|Publication number||US3872154 A|
|Publication date||Mar 18, 1975|
|Filing date||Nov 20, 1972|
|Priority date||Sep 23, 1970|
|Publication number||US 3872154 A, US 3872154A, US-A-3872154, US3872154 A, US3872154A|
|Inventors||John William Hirzy|
|Original Assignee||Monsanto Co|
|Export Citation||BiBTeX, EndNote, RefMan|
|Patent Citations (2), Referenced by (7), Classifications (7)|
|External Links: USPTO, USPTO Assignment, Espacenet|
Unite States Patent Hirzy Mar. 18, 1975 TRIMELLITATES  Inventor: John William Hirzy, Saint Louis,
 Assignee: Monsanto Company, St. Louis, Mo.  Filed: Nov. 20, 1972  Appl. No.: 308,220
Related US. Application Data  Continuation-impart of Ser. No. 74,898, Sept. 23, I970, abandoned, which is a continuation-in-part of Ser. No. 48!,928, Aug. 23, I965, abandoned.
Primary Examiner-Lorraine A. Weinberger Assistant Examiner-E. Jane Skelly Attorney, Agent, or Firm-Robert E. Wexler ' ABSTRACT Monoallyl and diallyl trimellitates of the formula ll COR COR II wherein R R and R are selected from the group consisting of allyl, alkyl having from 1 to 18 carbon atoms and cycloalkyl having from 6 to 18 carbon atoms, at least one and no more than two of R,. R and R being ally] and provided that only one of R and R may be allyl, are useful as plasticizers for halogen-containing vinyl resins.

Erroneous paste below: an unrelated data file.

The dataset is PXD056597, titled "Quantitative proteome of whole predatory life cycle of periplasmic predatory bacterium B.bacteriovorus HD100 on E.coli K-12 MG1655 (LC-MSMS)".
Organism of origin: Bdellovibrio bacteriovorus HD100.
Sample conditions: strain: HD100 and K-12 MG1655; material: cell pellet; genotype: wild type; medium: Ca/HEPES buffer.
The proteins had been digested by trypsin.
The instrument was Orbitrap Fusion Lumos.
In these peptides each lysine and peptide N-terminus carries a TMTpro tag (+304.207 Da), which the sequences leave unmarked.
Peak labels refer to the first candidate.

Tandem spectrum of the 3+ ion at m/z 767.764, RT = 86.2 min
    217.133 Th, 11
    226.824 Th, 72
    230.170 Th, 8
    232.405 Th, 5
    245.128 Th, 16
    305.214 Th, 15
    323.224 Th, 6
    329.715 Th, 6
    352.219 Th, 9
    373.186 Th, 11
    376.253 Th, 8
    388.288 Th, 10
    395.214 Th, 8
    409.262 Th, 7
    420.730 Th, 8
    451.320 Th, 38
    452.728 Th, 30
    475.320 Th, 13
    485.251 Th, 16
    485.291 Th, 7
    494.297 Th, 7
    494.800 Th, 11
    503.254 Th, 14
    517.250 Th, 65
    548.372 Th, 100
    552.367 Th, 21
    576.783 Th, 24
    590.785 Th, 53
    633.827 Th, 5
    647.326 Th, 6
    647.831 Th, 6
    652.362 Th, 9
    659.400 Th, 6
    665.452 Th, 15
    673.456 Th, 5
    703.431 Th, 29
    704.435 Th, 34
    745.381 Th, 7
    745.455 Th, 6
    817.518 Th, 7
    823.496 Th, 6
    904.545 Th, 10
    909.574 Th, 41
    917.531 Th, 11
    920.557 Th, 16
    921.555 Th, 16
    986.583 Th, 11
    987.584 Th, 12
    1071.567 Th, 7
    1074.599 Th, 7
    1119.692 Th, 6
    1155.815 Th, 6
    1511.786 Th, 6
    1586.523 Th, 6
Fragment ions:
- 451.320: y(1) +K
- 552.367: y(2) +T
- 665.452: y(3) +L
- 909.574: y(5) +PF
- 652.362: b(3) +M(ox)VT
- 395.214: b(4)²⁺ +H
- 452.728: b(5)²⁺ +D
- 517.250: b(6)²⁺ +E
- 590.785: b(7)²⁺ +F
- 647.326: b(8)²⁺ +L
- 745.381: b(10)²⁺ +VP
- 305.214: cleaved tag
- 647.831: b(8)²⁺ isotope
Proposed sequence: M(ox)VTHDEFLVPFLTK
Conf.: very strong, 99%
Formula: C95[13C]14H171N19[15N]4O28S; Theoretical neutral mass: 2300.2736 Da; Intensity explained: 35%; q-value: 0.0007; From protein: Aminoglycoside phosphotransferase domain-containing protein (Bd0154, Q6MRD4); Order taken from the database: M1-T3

5 Claims, No Drawings TRIMELLITATES wherein R., R and R are selected from the group consisting ofallyl, alkyl of l to 18 carbon atoms and cycloalkyl of 8 to 18 carbons, at least one and no more than two of R,, R and R being allyl; provided (a) that when one of R and R is allyl and R is alkyl or cycloalkyl, the remaining R group is the same as R, and (b) that only one of R and R may be allyl.
It is a primary object of this invention to provide novel allyl trimellitate esters.
A further object is to provide a novel class of allyl trimellitate esters which are useful as plasticizers for halo gen-containing vinyl resins.
A still further object of this invention is to provide novel plastic compositions comprising halgencontaining resins and certain trimellitate esters.
()ther objects and advantages ofthe invention will be apparent to those skilled in the art from the following detailed description and claims.
It has been found that the heretofore described monoallyl trimellitate esters can be readily prepared by heating at a temperature of from about 50C. to about 200C, the anhydride of trimellitic acid, allyl alcohol, an alkyl halide and a tertiary amine.